How protests in China are impacting the world economy

Demonstrations are an extremely rare case of widespread civil disobedience in China.

Protests against China’s extended and restrictive Covid measures spread across the country this past weekend. The demonstrations against Chinese President Xi Jinping, and against the costly zero-covid policy, are an extremely rare case of widespread civil disobedience.

While the protests pose an unprecedented challenge for Xi, they also have market and economic implications. Oil plummeted to 2022 lows on Nov. 28, and stocks in companies that depend on Chinese production took a hit. Apple shares fell 2.6% after reports that unrest at one of its factories could result in six million fewer iPhone Pros being produced this year.

What’s happening: China’s controversial Zero-Covid policy has affected daily life and weighed heavily on the economy. When outbreaks get worse, entire cities are shut down. Shanghai was in lockdown for about two months this spring, and Chengdu, a city of 21 million people, was locked down in the autumn.

Earlier this month, Beijing eased some Covid-related restrictions, raising some hope that the economy could reopen fully soon, but local governments have tightened controls again as cases have risen. The policy doesn’t seem to be working as the number of cases has reached a record high, but China’s low vaccination rate, relatively ineffective vaccines and an aging population mean the alternative could be very lethal.

The rising political tension has also been difficult to interpret. At first, the protests appeared to be centered on Covid-related restrictions, but now appear to carry broader demands for political reform. The blank sheets of paper held up by protesters in Shanghai, the country’s financial hub, have already become iconic symbols of provocation against a government that limits freedom of expression.

Economic impact: people in confinement say they have difficulties finding food and meeting basic needs. Economic growth has slowed and unemployment has risen as a result of lockdowns.

The policy has also led to major restrictions on global production that bolster inflation. Global supply chain pressures increased moderately in October after five consecutive months of easing, largely due to longer delivery times for Asian goods, according to the Federal Reserve Bank of New York’s Global Supply Chain Pressure Index. York.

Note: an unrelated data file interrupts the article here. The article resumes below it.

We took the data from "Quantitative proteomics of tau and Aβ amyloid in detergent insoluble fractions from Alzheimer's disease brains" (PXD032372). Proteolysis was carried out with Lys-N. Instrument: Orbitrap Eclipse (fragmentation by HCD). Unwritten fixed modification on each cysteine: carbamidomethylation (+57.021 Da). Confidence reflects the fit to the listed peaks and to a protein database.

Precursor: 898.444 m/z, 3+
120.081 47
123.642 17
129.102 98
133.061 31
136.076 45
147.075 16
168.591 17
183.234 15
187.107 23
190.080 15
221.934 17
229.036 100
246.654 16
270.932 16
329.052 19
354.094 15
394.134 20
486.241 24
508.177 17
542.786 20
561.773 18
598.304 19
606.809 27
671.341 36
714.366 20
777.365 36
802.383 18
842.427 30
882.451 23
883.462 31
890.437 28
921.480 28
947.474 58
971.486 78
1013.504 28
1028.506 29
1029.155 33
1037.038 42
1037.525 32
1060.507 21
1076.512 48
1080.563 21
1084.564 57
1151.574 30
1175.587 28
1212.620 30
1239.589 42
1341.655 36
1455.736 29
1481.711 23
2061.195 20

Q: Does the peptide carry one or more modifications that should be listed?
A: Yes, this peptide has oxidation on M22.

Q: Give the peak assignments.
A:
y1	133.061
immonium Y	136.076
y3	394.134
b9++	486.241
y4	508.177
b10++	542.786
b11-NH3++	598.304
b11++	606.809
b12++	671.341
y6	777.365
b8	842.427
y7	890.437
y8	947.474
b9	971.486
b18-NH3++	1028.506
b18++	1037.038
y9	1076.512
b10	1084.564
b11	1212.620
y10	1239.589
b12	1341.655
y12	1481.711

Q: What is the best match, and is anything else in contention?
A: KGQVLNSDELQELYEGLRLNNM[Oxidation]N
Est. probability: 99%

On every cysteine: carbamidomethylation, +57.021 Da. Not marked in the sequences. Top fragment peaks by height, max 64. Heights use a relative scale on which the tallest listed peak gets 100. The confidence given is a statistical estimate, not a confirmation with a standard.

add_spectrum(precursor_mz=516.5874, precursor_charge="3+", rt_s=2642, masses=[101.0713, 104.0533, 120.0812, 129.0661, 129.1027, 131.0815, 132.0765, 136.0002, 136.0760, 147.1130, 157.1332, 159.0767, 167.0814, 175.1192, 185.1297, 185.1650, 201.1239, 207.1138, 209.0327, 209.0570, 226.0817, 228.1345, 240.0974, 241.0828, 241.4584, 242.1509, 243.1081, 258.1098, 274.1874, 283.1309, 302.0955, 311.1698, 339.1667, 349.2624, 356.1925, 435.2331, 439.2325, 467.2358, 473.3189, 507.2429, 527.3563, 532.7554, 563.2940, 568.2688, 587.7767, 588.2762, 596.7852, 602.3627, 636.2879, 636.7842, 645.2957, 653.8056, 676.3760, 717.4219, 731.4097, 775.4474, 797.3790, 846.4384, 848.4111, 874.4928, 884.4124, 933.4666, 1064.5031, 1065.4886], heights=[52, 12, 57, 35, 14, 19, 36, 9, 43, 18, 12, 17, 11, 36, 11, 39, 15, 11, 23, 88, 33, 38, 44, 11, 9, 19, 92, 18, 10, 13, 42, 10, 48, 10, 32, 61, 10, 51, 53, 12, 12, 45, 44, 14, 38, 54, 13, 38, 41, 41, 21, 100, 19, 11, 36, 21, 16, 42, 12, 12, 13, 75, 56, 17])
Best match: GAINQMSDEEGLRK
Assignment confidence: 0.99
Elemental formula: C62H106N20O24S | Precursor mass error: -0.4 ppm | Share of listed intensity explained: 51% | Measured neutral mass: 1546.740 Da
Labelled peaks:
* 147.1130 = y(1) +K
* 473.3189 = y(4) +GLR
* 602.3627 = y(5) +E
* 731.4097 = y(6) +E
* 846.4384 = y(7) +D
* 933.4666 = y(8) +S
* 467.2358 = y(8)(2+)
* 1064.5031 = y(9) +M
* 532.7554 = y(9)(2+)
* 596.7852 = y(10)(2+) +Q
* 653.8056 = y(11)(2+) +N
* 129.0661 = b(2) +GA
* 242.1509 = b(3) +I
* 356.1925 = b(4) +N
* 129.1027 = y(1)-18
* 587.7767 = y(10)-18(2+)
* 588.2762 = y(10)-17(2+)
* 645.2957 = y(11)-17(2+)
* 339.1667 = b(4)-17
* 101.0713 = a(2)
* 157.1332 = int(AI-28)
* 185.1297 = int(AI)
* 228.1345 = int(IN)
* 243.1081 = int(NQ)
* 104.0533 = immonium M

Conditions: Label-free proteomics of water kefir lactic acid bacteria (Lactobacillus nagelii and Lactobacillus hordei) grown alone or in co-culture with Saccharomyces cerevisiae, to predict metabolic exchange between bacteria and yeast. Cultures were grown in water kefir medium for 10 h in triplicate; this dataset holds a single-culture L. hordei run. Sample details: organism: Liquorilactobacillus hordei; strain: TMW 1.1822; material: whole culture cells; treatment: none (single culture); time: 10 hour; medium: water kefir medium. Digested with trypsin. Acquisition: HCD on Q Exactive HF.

Still, commodities skidded due to China concerns on Monday the 28th. Oil prices fell sharply, with investors worried that the rise in covid cases and protests in China could subside demand from one of the biggest oil consumers in the world.

What follows: Chinese state authorities are in a strange situation. They don’t want to end covid-related politics, but at the same time they want to make sure political unrest doesn’t escalate. Companies doing business in China are on the lookout for any clues about what the future may hold. They are also considering moving production out of the country in the longer term. Apple has already moved some of its production to India.

Goldman Sachs, in an analysis report published on Sunday night, November 27, predicted that the protests could lead China to abandon the Zero-Covid policy before the expected date, with “some hypotheses of a forced and disorderly exit ”.

But the next few days could be crucial. If the protests intensify again, the Chinese government will probably be forced to react in some way. On Tuesday, it announced an “action plan” to boost vaccination among the elderly. But “with a rapid spread of new cases of covid, it is difficult to imagine a comprehensive lifting of restrictions that would give a significant boost to the country’s economic prospects for the coming year”, said Christopher Smart, head of global strategy at Baring. “Be that as it may, continued pandemic policy uncertainty will lead to further pressures on global supply chains and keep prices higher than they would otherwise be.”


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